Oregon Coast Alliance Newsletter
Illegal Extensions and Facebook Problems
Port Orford Issues Another Illegal Extension for Knapp Ranch Golf Course Effluent Permit

Port Orford Heads. Courtesy Wikimedia
There is a central outstanding permit which the Knapp Ranch golf course applicants must obtain in order to move forward with the project as currently envisioned: a permit from the Department of Environmental Quality for reuse of Port Orford's wastewater to irrigate the golf course. Thus far, the applicants (Elk River Property Development) have not provided DEQ the information necessary to complete processing a draft permit for public comment.

Port Orford  in April 2017 granted ERPD the permits for building an effluent pipeline from the city's wastewater treatment plant to the Knapp Ranch, which lies just outside  the urban  growth boundary. The company requested an  extension for  these land use approvals in 2018, as allowed by Port Orford ordinances, saying they needed  further time to work  with DEQ to finalize information for the  wastewater permit. The planning commission duly granted the extension.

But then ERPD requested another extension in 2019 for the exact same reason, and another in March 2020, again on the same grounds. Port Orford planning commission granted  both, but  in doing so they acted illegally. The town's ordinances  only allow an  extension "for an additional period not to exceed one year "  after the permit is granted, unless "substantial construction" has taken place. No construction has taken place. The only legal extension was granted in 2018. How long will Port Orford continue granting illegal extensions for this golf course proposal? The ordinances are clear, but the planning commission is not upholding the law.
Tierra del Mar and Facebook: The Battle Continues

Edge Cable Equipment for Submarine Cable in Tierra del Mar, March 2020. Courtesy Ed Ruttledge
Tillamook County Board of Commissioners in a shocking vote allowed a Facebook contractor to move ahead with placing its submarine cable landing on a small lot in the very rural community of Tierra del Mar. Tillamook County's computer system was shut down by malware, which derailed the final proceedings a bit, but the project is now, slowly, moving ahead. The community and Oregon Coast Alliance have appealed the approval to the Land Use Board of Appeals, but Facebook has decided to  get the project underway  despite the court case. Drilling is currently on hold, per the Tillamook County order, and  is set to  begin April 7th.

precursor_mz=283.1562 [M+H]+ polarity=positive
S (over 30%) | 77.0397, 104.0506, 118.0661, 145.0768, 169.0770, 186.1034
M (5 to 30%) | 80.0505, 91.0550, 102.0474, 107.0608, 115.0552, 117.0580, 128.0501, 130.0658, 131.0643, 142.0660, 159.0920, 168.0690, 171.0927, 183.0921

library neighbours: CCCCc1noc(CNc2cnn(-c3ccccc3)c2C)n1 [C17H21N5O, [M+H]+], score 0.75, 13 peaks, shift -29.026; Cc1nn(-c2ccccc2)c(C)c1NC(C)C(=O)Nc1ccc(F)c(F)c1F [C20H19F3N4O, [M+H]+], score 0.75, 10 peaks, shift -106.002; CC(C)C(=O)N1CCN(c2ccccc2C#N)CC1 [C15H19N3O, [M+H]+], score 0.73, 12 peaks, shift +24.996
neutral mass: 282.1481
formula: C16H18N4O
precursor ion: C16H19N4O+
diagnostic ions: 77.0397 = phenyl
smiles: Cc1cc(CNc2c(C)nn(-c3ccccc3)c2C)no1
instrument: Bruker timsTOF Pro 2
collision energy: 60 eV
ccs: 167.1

As the community prophesied, the equipment Edge Cable needs for the project is far too bulky and unwieldy for the tiny lot they purchased. The  current equipment onsite  does not even include the daily truckloads of mud slurry, water, fuel and other materials that will occur once the active drilling begins. It is clearer than ever, as both ORCA and the community stated numerous times, that this lot does not meet the criterion of "suitability of the site" for the intended use. In addition, the flimsy "noise barrier" the company put up is literally flapping in the strong coastal winds,  much of the plastic sheeting torn from its scaffold.

Perhaps worst of all, Edge Cable has substituted key drilling equipment for that used  as the basis  of the acoustical evaluation report which figured prominently in Tillamook County ' s decision to grant the permit. Does this new equipment render the report's conclusions void? But even if all goes as planned, Facebook barely has enough time to get all the work done in the time specified in their permit. That is, if nothing goes wrong - a very big "if" indeed.
Wheeler and the Ulbricht Appeals in a Time of Restrictions

Wheeler Waterfront. Courtesy City of Wheeler
Ken Ulbricht, a Seaside developer, proposes a "boutique" hotel and a commercial building - which would  include  fish processing, a restaurant, employee housing, and possibly some kind of community space - right on the Wheeler waterfront facing Nehalem Bay. The fight over these proposals has been intense from the outset, with most of the community, as well as Oregon Coast Alliance, opposing them. The planning commission approved the commercial building but denied the permit for the hotel. Both sides appealed the decisions to City Council.

Then the ongoing public health restrictions kicked in statewide. Council had been planning to hear both appeals on March 17th, but has shifted the hearing now to the Council meeting of April 21st. The looming question is: if restrictions on meetings are still in effect by April 21st, what will Wheeler do? Possibly a remote video meeting, possibly requesting the applicant to extend the 120-day timeline by which the decision must be made. This is a problem replicated around the state as local governments try to meet deadlines,  reschedule  hearings, use unfamiliar technology and meet the requirements of state and local land use laws regarding deadlines.  Oregon Coast Alliance and the residents of Wheeler are both keeping close watch to ensure nothing gets slipped by during the confusion.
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